Strengths and limitations of the present study should be discussed. Here, we aimed to enroll hypothyroid patients with restored euthyroidism on LT4 tablet, SG or LS formulations and we did not influence their prescribed regimen. This allowed us to avoid a performance bias (i.e., the bias present if investigators and/or patients are influenced by the study design). Also, no patients were lost during follow-up so that these data were not affected by attrition bias. On the contrary, here, we included only patients without putative malabsorption so that the present results could be considered as reliable only in this setting. Yet, the follow-up time of our patients may be considered too short, and the findings might be different later. Lastly, our results mostly applied to LT4 SG versus tablet since a few patients used LS formulation. This has to be considered as a major limitation about the LS. In fact, the liquid LT4 commercialized in Italy during the study period contained alcohol, and this might reduce the patient’s compliance. Because only three cases were taking LS, our study did not furnish sufficient data on this formulation.
The present study was undertaken to evaluate the performance of LT4 nonsolid preparations in hypothyroid patients with proved restored euthyroidism regardless of whether they used LT4 SG/LS or tablet. A half of the patients used LT4 without waiting for at least 30 minutes before breakfast. This fact became relevant only for tablet users, while the performance of LT4 LS and SG was not impaired by the incorrect use. These new data, obtained in a real-life scenario, suggest that LT4 SG/LS should be regarded as first-line therapy for treating adult subjects with newly diagnosed hypothyroidism.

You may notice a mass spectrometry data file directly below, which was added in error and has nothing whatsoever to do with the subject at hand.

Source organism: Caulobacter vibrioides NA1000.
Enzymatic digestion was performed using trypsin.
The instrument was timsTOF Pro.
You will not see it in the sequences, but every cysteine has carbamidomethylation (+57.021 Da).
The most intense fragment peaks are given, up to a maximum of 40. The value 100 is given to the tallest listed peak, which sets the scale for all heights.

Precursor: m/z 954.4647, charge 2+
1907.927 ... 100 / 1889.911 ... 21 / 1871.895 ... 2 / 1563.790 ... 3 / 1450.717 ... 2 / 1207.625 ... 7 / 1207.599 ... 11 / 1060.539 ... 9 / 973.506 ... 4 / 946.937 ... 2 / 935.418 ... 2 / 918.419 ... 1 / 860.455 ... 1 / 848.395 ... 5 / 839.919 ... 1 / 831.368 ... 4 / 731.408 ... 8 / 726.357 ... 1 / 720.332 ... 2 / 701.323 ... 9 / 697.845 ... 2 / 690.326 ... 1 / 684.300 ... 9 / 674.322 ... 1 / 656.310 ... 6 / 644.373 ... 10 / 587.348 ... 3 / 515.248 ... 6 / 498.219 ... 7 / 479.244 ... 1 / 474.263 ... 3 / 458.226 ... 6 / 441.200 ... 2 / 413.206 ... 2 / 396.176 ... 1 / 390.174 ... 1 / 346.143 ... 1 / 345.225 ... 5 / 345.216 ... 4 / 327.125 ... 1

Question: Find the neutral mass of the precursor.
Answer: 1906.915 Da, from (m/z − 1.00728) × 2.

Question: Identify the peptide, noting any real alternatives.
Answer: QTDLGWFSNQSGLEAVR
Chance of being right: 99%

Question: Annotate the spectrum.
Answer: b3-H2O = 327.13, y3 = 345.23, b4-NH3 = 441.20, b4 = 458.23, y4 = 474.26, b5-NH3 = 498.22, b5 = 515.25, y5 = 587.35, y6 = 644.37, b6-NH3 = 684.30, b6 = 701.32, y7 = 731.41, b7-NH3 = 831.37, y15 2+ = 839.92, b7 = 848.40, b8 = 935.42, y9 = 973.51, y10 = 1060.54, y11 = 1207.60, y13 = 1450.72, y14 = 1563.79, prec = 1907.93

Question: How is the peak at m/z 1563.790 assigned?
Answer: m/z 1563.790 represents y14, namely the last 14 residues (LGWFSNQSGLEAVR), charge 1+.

The data used to support the findings of this study are available from the corresponding author upon request.
The study was approved by the Local Institutional Review Board (Ethics Committee of the University of Campania “Luigi Vanvitelli,”A.O.R.N. “Ospedale dei Colli”).
All patients gave their written informed consent.
Pierpaolo Trimboli and Lorenzo Scappaticcio share co-first authorship.
Conflicts of Interest
The authors declare that they have no conflicts of interest.
PT conceived the study; PT and LG designed the study; LS performed data acquisition. PT analyzed the data; all authors critically reviewed the results; PT, LS, and LG wrote the draft of paper; and all authors revised the manuscript.